“We took a proactive role in that,” Lichvar said. “I realized early on that, in order to secure funding, there would have to be at least local interest in preserving that lake, because it does generate $1.7 million dollars a year for the Somerset area economy. We don't want to lost a revenue generator. I put together a work group of about 40 people, including community groups, the fish commission, boating interests and politicians. There seemed to be a broad base of support to make the lake structurally sound and indicate to the decision-makers that funding needs to be generated in some shape or form. We have maintained contact with those people through an email list, and anyone can be placed on that list by contacting me at the conservation district.
“I know (State Rep.) Carl Metzgar is part of that group and has taken that charge to Harrisburg for the Legislature to consider. The Legislature has already found funding to fix a reservoir out east, and that was approved by the governor. We need the same type of political clout to have that done here. We’ll need the support of the community and our sportsmen to meet that challenge.”
Meanwhile, the lake remains lowered to the consternation of anglers, boaters and waterfowl hunters.
As Area 8 Fisheries Manager, Lorson is responsible for taking care of the lake’s fishery, and his office window looks out over the impoundment. The longer the water is held at its current level, the more concerned he becomes.
“My initial statement was that for the short term, a few months, it would not have much of an impact. We draw the lake down purposely over the winter for fish management purposes, and it has been very effective. The last survey we did here in the spring, the fishery was really in good shape, and I think that showed in angler catches, also, whether crappies, largemouth bass, walleye, channel catfish or muskies. Largemouth bass numbers were actually higher than we’ve ever seen.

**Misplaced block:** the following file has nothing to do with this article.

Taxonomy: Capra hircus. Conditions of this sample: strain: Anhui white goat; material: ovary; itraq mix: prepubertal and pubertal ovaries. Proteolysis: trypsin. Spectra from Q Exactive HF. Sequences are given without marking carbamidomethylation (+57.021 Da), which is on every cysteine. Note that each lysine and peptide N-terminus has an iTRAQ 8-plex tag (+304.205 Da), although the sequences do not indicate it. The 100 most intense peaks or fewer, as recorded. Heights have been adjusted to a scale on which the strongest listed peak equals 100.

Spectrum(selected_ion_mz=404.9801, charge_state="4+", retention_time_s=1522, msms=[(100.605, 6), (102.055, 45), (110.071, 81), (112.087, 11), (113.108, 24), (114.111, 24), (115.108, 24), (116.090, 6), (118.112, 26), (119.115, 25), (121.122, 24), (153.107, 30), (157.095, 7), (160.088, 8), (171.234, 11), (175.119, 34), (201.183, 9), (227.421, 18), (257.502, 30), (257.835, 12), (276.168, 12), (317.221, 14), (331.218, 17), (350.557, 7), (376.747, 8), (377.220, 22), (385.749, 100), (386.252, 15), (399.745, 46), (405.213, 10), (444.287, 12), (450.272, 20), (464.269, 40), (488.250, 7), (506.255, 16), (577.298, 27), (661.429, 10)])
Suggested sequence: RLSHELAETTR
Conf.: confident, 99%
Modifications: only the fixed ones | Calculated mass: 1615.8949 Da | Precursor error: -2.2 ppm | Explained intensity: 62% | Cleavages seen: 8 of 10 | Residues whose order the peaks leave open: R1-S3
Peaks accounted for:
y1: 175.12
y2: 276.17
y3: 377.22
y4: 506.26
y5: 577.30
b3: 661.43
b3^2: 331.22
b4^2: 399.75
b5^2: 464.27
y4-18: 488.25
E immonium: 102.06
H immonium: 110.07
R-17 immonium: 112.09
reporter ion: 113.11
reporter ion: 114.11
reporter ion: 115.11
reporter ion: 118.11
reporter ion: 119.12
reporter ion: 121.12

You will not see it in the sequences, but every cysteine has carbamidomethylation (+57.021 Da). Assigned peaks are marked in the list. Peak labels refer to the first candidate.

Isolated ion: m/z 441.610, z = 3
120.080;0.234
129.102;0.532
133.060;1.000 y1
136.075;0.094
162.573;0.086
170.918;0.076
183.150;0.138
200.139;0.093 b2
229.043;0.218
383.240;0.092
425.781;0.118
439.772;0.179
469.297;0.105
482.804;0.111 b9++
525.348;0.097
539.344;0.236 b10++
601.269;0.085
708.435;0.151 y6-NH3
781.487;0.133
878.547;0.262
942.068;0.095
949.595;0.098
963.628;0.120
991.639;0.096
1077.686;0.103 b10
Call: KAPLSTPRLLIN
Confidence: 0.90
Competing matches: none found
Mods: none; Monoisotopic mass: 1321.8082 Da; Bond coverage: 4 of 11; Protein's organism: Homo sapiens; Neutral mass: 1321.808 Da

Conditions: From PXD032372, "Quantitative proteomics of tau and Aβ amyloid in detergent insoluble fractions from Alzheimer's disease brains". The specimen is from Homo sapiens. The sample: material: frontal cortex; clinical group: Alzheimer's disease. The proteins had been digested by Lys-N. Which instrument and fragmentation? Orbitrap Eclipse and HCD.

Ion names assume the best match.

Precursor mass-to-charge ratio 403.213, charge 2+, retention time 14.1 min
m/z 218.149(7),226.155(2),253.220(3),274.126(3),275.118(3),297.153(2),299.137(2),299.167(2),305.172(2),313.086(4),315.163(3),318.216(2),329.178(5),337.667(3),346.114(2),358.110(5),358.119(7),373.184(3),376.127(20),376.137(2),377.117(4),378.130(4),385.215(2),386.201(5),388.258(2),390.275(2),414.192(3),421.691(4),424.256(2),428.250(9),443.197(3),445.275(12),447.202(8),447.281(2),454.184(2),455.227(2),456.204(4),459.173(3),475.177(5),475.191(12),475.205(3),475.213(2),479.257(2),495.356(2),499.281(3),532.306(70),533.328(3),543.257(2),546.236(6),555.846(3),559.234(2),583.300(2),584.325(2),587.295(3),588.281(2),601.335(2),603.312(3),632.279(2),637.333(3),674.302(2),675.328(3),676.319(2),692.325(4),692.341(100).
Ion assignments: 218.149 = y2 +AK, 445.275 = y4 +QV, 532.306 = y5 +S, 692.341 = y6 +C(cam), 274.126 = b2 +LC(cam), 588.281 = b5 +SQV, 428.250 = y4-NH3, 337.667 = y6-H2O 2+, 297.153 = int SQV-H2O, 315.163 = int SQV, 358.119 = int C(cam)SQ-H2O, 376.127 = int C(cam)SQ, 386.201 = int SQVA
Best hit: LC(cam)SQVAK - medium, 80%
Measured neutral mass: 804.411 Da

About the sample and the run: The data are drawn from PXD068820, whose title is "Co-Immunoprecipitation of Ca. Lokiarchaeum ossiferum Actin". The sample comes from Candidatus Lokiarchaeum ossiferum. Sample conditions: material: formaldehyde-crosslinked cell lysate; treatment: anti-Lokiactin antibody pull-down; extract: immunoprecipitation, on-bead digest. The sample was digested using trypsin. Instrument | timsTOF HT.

“But with the lake six feet down, rather than acting like a 252-acre lake at full pool, it’s going to be acting like a 150-acre lake. And, a 150-acre lake is much more difficult to manage. The other thing that comes into play is less surface area, and less surface area means fewer fish because there’s just not as much water. So, it’s unfortunate all the way around. But, these dams are like a lot of other things. Lakes fill in and dams wear out, and that’s what’s taking place.”
Veteran waterfowl hunter Tony Marich said the drawdown will be an inconvenience for duck and goose hunters, but not one the can’t be overcome.
“With the smaller pool area, there won’t be as good of hunting opportunities as in a full pool situation,” he said. “But, there will still be opportunities. The difficulty will be in concealment on the mud flats. But, those who find concealment in the growth of smartweed, or take a portable blind along, I suspect will get some birds.”
The drawdown has been a benefit for at least one type of outdoor sport, however.
“I know a birdwatcher who goes there daily and has seen some incredible shorebirds,” said Marich, who spends a lot of time birdwatching when waterfowl are out of season. “He’s seen avocets and ruddy turnstones, and so have I. But, he’s seen things there I’ve never seen, a wide variety of shorebirds that are there because of the drawdown.”